Sunday, February 27, 2005


Listening to New York, the Lou Reed album that got me back into listening to music "seriously" when I found it in a mall in, um, Abilene back in '89, and specifically "Halloween Parade," a song about the cost of the AIDS pandemic in which Uncle Lou never once utters the name of the Illness That Dare Not Speak Its Name. Thinking back to '72, when I got Lou's Transformer album and was annoyed unto death by "New York Telephone Conversation," a song chock full of oh-so-precious Lance Loud Noo Yawk City gay culture references and how, if I were to hear the two songs played back-to-back today, the contrast between the innocence of the earlier song and the knowledge of what it cost on the later one would probably break my heart. It's funny how time can recontextualize stuff for you like that.

Wednesday, February 23, 2005

OC and FZ

They just don't make avant-gardists like they used to.

In today's musical marketplace, that reductionist world where artists are better off if they only have one idea (just like political candidates; easier to stay "on message" without a lot of subtlety or complexity to muddy the waters), where how you look (advantage: cute) is as important -- maybe more so -- than how you sound, where "traditional" jazz, always a minority taste, is holding on by the skin of its teeth and purveyors of Beatlesque pop are hailed as the great innovators of "modern rock" -- in such an environment, it's hard to imagine someone like Ornette Coleman or Frank Zappa being able to get a recording contract. While there's an element of DIY in both of these musicians' latter-day approaches (mainly in how they set themselves up as cottage industries, the better to reap the rewards of their labors), it would have been impossible for either man to have made the impact that he did in terms of influence and perceived importance among Those Who Know without the kind of visibility that only a major label can provide.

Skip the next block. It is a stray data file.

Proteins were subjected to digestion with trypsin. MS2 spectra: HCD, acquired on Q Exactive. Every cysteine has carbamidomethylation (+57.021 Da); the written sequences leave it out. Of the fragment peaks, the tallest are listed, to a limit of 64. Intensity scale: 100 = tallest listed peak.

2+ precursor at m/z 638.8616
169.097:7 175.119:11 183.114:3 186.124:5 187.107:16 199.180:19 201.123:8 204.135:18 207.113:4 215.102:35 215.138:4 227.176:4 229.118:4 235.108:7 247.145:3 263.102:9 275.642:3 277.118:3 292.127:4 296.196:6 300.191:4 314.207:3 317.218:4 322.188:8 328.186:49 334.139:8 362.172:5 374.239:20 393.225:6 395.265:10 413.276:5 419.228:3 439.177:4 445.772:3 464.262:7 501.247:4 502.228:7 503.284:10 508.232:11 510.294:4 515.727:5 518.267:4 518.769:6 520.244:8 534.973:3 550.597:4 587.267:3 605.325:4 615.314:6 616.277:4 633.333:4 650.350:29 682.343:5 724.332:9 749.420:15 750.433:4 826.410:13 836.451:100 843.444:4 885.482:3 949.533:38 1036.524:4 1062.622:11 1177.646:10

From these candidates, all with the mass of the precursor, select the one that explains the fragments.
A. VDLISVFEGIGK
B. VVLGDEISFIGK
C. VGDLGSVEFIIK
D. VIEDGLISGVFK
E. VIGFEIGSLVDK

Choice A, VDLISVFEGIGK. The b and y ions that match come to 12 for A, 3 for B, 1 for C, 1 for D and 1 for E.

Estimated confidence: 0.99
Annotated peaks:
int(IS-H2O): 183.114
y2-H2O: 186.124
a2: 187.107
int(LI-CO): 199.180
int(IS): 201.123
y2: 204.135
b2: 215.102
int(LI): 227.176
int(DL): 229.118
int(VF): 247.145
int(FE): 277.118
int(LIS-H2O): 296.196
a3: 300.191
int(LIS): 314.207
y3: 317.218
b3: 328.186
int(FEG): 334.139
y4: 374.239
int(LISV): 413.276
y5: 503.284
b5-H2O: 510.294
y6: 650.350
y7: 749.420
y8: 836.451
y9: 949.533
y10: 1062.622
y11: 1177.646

Ornette Coleman's musical career might have started out with a fundamental misunderstanding about the tuning of his chosen instrument, the alto saxophone, but whether you love him or hate him, he's undeniably the creator of a bona fide original approach, maybe the last one to appear in jazz, and he's been able to continue producing his art for half a century with less compromise than almost anyone else you can name. Born in 1930, Ornette grew up in Fort Worth, listening to bebop out of one ear and rhythm and blues out the other (and perhaps, one could say, Mexican music out of his third ear). Talk to anyone who knew him then and they'll tell you that 1) he always "played like Ornette" (stories of him "playing like Bird" that appeared in the press around the time of his late-'50s apotheosis are, I think, fabrications, designed to make it appear that he was "legit" by the standards of the time, when in reality what he was proposing was something Entirely Other) and 2) that he was thrown out of every band he ever played with, before he skipped town, a fully-formed man of 25, to travel to L.A., where he did menial work before somehow managing to find other musicians -- older, established guys like Shelly Manne and John Lewis, as well as younger cats like Paul Bley, Don Cherry, Charlie Haden, and Billy Higgins -- who were able to hear his particular song.